Understanding the PSSA exams

This article was originally published in The Notebook. In August 2020, The Notebook became Chalkbeat Philadelphia.

The Notebook is examining standardized testing this month. The topic is the focus of our upcoming December-January edition.

What are the PSSAs?

The Pennsylvania Department of Education launched the PSSAs (Pennsylvania System of School Assessment) in 1992. They are standardized tests administered annually and are based on state standards for what students should know and be able to do at various grade levels.

Who put them together?

They are developed and scored by the Minnesota-based Data Recognition Corp.

The state sets “cut scores,” determining what results are considered Advanced, Proficient, Basic, or Below Basic.

Who takes them and when?

Every Pennsylvania student in grades 3 through 8 is assessed in English Language Arts and Math. Every student in grades 4 and 8 is also assessed in Science & Technology. This applies to students attending District schools, charters, and cyber charters. About 775,000 students took the PSSA tests in 2015.

Special education students who have an Individualized Education Program that specifically says they should not take the test are excused. Parents may opt their children out, but only for religious reasons.

The tests are taken in the spring. In 2015, it was in April. Schools get a separate one-week window to give each of the three tests.

How many hours do they take?

A 3rd grader will generally be tested for 3½ hours in English in four sections over a one-week period and in math for two hours and 10 minutes in three sections in a second one-week period, for a total of five hours and 40 minutes.

Fourth graders are tested for four hours and 20 minutes in English, two hours and 10 minutes in math and one hour and 40 minutes in science, for a total of eight hours and 10 minutes.

How are results used?

According to the Pennsylvania Department of Education, “individual student scores, provided only to their respective schools, can be used to assist teachers in identifying students who may be in need of additional education opportunities, and school scores provide information to schools and districts for curriculum and instruction improvement and planning.”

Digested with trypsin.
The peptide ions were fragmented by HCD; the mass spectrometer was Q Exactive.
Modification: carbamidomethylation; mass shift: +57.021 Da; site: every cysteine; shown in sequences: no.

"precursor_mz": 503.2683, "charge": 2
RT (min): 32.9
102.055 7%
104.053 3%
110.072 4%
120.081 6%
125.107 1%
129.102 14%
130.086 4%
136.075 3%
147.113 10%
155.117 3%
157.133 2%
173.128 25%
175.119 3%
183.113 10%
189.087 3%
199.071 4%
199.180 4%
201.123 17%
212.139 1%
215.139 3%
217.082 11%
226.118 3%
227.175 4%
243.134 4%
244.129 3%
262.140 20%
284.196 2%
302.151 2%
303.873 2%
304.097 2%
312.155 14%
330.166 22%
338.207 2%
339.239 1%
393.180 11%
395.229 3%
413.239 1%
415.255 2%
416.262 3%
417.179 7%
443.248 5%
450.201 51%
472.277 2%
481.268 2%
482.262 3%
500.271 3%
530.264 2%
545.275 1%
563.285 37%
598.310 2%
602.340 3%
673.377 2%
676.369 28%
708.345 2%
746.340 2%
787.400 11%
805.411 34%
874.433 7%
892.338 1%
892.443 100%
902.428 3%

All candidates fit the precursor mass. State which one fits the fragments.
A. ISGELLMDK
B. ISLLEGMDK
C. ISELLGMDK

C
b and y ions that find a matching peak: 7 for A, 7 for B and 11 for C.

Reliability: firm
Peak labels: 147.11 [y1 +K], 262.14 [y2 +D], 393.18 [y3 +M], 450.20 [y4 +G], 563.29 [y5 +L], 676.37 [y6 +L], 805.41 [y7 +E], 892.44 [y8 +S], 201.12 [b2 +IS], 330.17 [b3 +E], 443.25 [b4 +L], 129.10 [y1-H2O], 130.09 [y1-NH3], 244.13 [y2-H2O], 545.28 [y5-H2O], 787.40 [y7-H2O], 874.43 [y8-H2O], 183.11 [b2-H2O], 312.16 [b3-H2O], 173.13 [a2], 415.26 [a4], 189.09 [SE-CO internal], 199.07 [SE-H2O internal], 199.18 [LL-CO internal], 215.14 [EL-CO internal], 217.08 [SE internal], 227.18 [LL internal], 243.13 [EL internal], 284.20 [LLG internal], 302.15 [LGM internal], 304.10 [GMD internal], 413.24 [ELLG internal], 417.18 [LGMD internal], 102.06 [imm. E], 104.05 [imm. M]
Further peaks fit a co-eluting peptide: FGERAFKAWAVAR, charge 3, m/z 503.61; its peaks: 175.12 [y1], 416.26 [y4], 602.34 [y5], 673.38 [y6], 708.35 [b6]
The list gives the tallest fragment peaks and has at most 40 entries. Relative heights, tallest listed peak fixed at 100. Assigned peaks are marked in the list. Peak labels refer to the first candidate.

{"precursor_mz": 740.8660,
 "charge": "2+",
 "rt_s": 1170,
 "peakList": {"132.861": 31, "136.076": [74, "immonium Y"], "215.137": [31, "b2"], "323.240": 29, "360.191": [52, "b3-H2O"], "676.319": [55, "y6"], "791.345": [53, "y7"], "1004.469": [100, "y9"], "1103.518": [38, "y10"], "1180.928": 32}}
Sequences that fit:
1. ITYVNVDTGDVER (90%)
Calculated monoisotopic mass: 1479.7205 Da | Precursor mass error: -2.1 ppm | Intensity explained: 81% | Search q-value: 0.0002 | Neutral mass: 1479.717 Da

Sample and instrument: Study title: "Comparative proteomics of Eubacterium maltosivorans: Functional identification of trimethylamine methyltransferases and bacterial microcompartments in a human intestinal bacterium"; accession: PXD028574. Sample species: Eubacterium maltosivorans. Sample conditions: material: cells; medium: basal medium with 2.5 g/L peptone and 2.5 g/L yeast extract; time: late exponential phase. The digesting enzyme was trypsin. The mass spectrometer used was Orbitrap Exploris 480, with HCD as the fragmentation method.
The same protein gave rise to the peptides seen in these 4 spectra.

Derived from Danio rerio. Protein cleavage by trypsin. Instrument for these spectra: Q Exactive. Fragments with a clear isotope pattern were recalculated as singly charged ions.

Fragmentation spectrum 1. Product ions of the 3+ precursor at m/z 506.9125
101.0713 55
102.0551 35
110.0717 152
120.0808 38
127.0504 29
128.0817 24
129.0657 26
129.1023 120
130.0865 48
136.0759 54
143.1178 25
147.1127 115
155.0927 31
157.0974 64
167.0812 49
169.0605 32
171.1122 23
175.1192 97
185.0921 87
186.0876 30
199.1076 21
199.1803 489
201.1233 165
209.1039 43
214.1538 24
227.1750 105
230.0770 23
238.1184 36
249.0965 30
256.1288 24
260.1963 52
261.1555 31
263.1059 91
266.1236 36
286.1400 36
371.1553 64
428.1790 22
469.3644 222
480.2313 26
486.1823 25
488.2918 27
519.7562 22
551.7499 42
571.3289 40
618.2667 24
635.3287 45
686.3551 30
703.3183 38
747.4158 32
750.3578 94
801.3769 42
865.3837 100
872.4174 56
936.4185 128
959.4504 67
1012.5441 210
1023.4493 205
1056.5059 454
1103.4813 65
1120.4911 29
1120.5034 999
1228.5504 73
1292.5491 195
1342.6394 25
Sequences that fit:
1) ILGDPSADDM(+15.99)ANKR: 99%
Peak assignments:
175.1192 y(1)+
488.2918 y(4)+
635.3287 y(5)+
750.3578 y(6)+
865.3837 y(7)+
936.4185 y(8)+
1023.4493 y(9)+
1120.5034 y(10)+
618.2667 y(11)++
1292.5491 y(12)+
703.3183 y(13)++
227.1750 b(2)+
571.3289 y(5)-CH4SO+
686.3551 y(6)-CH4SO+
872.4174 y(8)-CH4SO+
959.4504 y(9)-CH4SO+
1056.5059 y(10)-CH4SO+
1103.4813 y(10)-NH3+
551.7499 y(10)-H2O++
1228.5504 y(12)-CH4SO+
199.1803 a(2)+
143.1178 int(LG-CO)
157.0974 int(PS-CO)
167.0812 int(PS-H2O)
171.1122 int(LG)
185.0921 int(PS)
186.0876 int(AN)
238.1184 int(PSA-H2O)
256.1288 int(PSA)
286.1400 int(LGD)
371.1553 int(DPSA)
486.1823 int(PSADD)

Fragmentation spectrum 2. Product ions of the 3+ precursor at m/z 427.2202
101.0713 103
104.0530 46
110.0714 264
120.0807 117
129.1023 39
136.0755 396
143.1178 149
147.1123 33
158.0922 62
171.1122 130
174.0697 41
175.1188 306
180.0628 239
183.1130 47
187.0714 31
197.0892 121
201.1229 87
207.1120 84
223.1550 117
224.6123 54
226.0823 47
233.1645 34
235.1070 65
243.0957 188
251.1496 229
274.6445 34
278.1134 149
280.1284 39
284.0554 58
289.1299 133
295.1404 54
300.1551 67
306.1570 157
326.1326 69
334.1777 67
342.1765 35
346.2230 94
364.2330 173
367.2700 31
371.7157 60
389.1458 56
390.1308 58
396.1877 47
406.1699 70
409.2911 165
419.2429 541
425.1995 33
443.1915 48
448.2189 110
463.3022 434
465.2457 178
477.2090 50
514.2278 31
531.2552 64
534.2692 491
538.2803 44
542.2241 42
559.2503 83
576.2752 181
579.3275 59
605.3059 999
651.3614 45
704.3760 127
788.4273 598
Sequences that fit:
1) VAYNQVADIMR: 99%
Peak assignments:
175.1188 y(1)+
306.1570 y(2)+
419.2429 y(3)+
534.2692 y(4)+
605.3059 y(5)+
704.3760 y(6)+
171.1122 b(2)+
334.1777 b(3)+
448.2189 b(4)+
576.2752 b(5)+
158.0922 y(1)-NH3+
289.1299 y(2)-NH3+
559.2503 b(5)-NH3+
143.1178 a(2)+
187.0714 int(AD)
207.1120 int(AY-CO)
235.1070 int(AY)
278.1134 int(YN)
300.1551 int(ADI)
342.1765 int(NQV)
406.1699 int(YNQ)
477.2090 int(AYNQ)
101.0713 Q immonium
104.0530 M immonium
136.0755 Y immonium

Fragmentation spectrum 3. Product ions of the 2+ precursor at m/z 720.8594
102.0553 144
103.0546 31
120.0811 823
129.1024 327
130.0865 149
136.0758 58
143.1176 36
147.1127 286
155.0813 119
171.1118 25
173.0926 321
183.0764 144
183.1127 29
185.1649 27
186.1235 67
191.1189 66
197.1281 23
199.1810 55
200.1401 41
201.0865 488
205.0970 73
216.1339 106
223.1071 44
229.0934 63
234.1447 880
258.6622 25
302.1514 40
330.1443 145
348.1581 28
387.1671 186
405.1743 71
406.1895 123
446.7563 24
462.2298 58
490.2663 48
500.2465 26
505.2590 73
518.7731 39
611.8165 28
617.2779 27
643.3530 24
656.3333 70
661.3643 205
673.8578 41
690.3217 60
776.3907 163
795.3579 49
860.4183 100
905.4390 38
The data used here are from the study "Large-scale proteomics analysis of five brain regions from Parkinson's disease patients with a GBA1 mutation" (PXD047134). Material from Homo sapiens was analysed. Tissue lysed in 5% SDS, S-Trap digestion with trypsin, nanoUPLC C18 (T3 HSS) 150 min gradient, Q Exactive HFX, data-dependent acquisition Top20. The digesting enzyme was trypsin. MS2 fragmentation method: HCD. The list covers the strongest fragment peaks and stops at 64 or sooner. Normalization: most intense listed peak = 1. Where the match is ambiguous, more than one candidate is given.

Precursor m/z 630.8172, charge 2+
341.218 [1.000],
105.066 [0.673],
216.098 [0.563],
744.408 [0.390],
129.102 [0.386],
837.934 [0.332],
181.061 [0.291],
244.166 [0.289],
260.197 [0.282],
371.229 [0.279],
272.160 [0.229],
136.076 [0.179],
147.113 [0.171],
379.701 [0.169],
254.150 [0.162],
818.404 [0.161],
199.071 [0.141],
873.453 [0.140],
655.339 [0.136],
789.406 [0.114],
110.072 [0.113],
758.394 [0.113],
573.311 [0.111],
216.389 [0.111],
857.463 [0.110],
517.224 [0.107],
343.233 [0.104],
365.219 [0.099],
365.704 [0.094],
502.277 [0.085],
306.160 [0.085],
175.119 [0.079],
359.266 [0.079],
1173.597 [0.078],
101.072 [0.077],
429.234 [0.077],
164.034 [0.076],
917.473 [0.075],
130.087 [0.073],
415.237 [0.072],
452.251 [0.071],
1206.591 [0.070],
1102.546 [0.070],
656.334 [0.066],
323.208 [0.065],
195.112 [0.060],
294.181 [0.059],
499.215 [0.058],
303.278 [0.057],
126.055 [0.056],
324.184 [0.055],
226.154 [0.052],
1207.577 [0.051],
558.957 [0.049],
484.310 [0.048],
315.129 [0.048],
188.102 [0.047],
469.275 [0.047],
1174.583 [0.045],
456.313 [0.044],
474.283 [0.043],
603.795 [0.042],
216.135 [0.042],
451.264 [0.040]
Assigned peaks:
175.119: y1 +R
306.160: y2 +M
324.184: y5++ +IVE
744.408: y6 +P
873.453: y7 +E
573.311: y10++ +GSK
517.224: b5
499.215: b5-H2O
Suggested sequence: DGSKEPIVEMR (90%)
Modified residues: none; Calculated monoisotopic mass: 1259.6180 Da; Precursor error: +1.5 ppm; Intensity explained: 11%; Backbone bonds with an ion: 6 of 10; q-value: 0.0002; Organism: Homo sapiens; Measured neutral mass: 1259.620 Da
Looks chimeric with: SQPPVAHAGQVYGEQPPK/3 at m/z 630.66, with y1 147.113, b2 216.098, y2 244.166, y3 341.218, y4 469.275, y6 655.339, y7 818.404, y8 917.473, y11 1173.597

But the scores are also being used to evaluate teachers and schools. Teacher evaluations are based in part on the building’s overall scores and on PSSA performance in that teacher’s classroom. Results also factor heavily into a school’s state’s school rating system, the School Performance Profile. School scores are used by districts in decisions about school turnaround interventions and school closings, and in the charter school renewal process.

In 2015, the state got a one-year waiver from the U.S Department of Education from using the PSSA to rate teachers or schools. This was due to plummeting scores from 2014 after the test was made considerably harder.

What are proficiency rates statewide?

In 2015, 60 percent of students scored advanced or proficient in English; less than 40 percent of students did so in math. In science, 68 percent scored proficient or advanced.

Why was the test made harder?

This was the first year that the tests were fully aligned to new and more rigorous Pennsylvania Core Standards, the state’s version of the Common Core standards. Statewide results showed a 31-point average drop in math proficiency rates and a 9-point drop in English. State Education Secretary Pedro Rivera called the new PSSAs “fundamentally different” and cautioned against seeing the drop in scores as a decline in student performance.

Were there other reasons for the sharp decline?

Teachers and districts complained that curriculum materials from the state were inadequate and late to arrive. Teachers also said that there were insufficient funds to help them prepare students to meet the higher standards.

In Philadelphia, greater demands on students, teacher layoffs, and recent rounds of school closings were also factors cited by Christopher Shaffer, deputy chief of curriculum, instruction, and assessment.

‘We lost the capacity to deliver the implementation, from resources to professional development, parent outreach – the whole gamut,” Shaffer said.

Who decides how the tests are administered?

The state Department of Education. It also trains school personnel to ensure that this is done uniformly throughout the state. Districts determine how to use curriculum materials to prepare students for the tests.

What is controversial about the PSSA?

Supporters – including some civil rights groups – say they are a valuable asset in maintaining standards throughout a state or a district.

Donna Cooper, executive director of Public Citizens for Children & Youth, says, “As a school district, we are well-served when everyone is improving on common measures. … A test is one common measure. The system needs a feedback loop, and the kid needs it, and the parent needs it. … They are signals, and getting rid of them is getting rid of signals.”

Critics describe tests as a waste of time and destructive in their impact.

“It narrows the curriculum,” says Jerry Oleksiak, president of the Pennsylvania State Education Association, skewing it toward subjects that are tested and away from non-tested subjects like social studies and art. The high stakes attached to the PSSA have led some school administrators and teachers to cheat by changing student answer sheets to boost student test scores.

Critics also say there is little evidence that tests like the PSSA improve learning outcomes and argue that the time involved would be better used for instruction. They point out that student results don’t arrive until after the school year is over, too late for teachers to adjust their approach with those students. And they say that test scores heavily reflect other factors, like poverty.